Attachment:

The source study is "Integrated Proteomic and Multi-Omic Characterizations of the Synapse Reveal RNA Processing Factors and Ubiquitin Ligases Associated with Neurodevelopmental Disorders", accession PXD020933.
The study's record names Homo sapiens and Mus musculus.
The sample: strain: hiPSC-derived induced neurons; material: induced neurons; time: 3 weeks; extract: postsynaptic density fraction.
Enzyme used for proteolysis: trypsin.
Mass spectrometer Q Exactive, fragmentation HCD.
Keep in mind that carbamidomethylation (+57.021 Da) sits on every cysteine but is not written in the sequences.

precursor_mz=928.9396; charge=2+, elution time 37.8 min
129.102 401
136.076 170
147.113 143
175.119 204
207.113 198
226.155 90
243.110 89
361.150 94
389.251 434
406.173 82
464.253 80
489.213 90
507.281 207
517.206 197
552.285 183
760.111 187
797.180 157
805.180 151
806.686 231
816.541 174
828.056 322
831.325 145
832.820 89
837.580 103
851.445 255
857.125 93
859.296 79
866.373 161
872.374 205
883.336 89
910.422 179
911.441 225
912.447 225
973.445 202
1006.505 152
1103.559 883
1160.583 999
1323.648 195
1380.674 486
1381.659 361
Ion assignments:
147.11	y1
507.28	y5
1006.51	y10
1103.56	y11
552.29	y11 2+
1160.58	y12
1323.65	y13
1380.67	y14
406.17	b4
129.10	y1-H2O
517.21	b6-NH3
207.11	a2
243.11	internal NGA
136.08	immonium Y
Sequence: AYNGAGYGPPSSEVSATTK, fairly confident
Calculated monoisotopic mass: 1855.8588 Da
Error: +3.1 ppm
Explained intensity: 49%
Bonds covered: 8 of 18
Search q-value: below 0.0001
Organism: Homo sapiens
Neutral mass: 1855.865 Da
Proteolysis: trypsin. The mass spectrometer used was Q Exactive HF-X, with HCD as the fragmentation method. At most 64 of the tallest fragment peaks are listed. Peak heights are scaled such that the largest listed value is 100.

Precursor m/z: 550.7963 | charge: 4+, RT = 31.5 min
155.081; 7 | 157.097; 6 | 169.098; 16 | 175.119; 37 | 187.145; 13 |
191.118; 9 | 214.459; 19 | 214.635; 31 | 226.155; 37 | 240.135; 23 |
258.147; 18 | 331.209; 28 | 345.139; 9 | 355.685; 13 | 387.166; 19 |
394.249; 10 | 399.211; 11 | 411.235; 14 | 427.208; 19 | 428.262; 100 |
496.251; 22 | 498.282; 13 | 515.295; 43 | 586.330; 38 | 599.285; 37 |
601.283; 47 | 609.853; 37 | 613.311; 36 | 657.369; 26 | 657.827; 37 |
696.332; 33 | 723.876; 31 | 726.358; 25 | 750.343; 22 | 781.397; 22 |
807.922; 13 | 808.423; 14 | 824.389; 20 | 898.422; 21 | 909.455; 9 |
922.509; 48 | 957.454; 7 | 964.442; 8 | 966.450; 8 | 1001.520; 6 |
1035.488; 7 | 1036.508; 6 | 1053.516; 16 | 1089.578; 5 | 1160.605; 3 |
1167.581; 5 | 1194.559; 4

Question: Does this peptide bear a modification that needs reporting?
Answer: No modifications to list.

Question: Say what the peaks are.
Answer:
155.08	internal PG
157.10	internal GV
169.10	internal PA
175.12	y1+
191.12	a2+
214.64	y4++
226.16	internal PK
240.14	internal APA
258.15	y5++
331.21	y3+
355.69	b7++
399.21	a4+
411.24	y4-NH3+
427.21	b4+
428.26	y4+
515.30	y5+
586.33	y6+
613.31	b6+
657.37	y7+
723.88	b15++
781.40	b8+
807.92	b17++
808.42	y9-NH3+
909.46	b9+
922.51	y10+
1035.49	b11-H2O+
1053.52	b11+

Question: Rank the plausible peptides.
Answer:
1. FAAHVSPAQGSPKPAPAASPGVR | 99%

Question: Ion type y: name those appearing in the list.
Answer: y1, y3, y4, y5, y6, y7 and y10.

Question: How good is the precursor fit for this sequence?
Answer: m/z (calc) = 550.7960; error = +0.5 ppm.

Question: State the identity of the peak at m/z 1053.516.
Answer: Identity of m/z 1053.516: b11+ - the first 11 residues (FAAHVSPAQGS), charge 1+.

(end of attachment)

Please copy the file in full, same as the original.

The source study is "Integrated Proteomic and Multi-Omic Characterizations of the Synapse Reveal RNA Processing Factors and Ubiquitin Ligases Associated with Neurodevelopmental Disorders", accession PXD020933.
The study's record names Homo sapiens and Mus musculus.
The sample: strain: hiPSC-derived induced neurons; material: induced neurons; time: 3 weeks; extract: postsynaptic density fraction.
Enzyme used for proteolysis: trypsin.
Mass spectrometer Q Exactive, fragmentation HCD.
Keep in mind that carbamidomethylation (+57.021 Da) sits on every cysteine but is not written in the sequences.

precursor_mz=928.9396; charge=2+, elution time 37.8 min
129.102 401
136.076 170
147.113 143
175.119 204
207.113 198
226.155 90
243.110 89
361.150 94
389.251 434
406.173 82
464.253 80
489.213 90
507.281 207
517.206 197
552.285 183
760.111 187
797.180 157
805.180 151
806.686 231
816.541 174
828.056 322
831.325 145
832.820 89
837.580 103
851.445 255
857.125 93
859.296 79
866.373 161
872.374 205
883.336 89
910.422 179
911.441 225
912.447 225
973.445 202
1006.505 152
1103.559 883
1160.583 999
1323.648 195
1380.674 486
1381.659 361
Ion assignments:
147.11	y1
507.28	y5
1006.51	y10
1103.56	y11
552.29	y11 2+
1160.58	y12
1323.65	y13
1380.67	y14
406.17	b4
129.10	y1-H2O
517.21	b6-NH3
207.11	a2
243.11	internal NGA
136.08	immonium Y
Sequence: AYNGAGYGPPSSEVSATTK, fairly confident
Calculated monoisotopic mass: 1855.8588 Da
Error: +3.1 ppm
Explained intensity: 49%
Bonds covered: 8 of 18
Search q-value: below 0.0001
Organism: Homo sapiens
Neutral mass: 1855.865 Da
Proteolysis: trypsin. The mass spectrometer used was Q Exactive HF-X, with HCD as the fragmentation method. At most 64 of the tallest fragment peaks are listed. Peak heights are scaled such that the largest listed value is 100.

Precursor m/z: 550.7963 | charge: 4+, RT = 31.5 min
155.081; 7 | 157.097; 6 | 169.098; 16 | 175.119; 37 | 187.145; 13 |
191.118; 9 | 214.459; 19 | 214.635; 31 | 226.155; 37 | 240.135; 23 |
258.147; 18 | 331.209; 28 | 345.139; 9 | 355.685; 13 | 387.166; 19 |
394.249; 10 | 399.211; 11 | 411.235; 14 | 427.208; 19 | 428.262; 100 |
496.251; 22 | 498.282; 13 | 515.295; 43 | 586.330; 38 | 599.285; 37 |
601.283; 47 | 609.853; 37 | 613.311; 36 | 657.369; 26 | 657.827; 37 |
696.332; 33 | 723.876; 31 | 726.358; 25 | 750.343; 22 | 781.397; 22 |
807.922; 13 | 808.423; 14 | 824.389; 20 | 898.422; 21 | 909.455; 9 |
922.509; 48 | 957.454; 7 | 964.442; 8 | 966.450; 8 | 1001.520; 6 |
1035.488; 7 | 1036.508; 6 | 1053.516; 16 | 1089.578; 5 | 1160.605; 3 |
1167.581; 5 | 1194.559; 4

Question: Does this peptide bear a modification that needs reporting?
Answer: No modifications to list.

Question: Say what the peaks are.
Answer:
155.08	internal PG
157.10	internal GV
169.10	internal PA
175.12	y1+
191.12	a2+
214.64	y4++
226.16	internal PK
240.14	internal APA
258.15	y5++
331.21	y3+
355.69	b7++
399.21	a4+
411.24	y4-NH3+
427.21	b4+
428.26	y4+
515.30	y5+
586.33	y6+
613.31	b6+
657.37	y7+
723.88	b15++
781.40	b8+
807.92	b17++
808.42	y9-NH3+
909.46	b9+
922.51	y10+
1035.49	b11-H2O+
1053.52	b11+

Question: Rank the plausible peptides.
Answer:
1. FAAHVSPAQGSPKPAPAASPGVR | 99%

Question: Ion type y: name those appearing in the list.
Answer: y1, y3, y4, y5, y6, y7 and y10.

Question: How good is the precursor fit for this sequence?
Answer: m/z (calc) = 550.7960; error = +0.5 ppm.

Question: State the identity of the peak at m/z 1053.516.
Answer: Identity of m/z 1053.516: b11+ - the first 11 residues (FAAHVSPAQGS), charge 1+.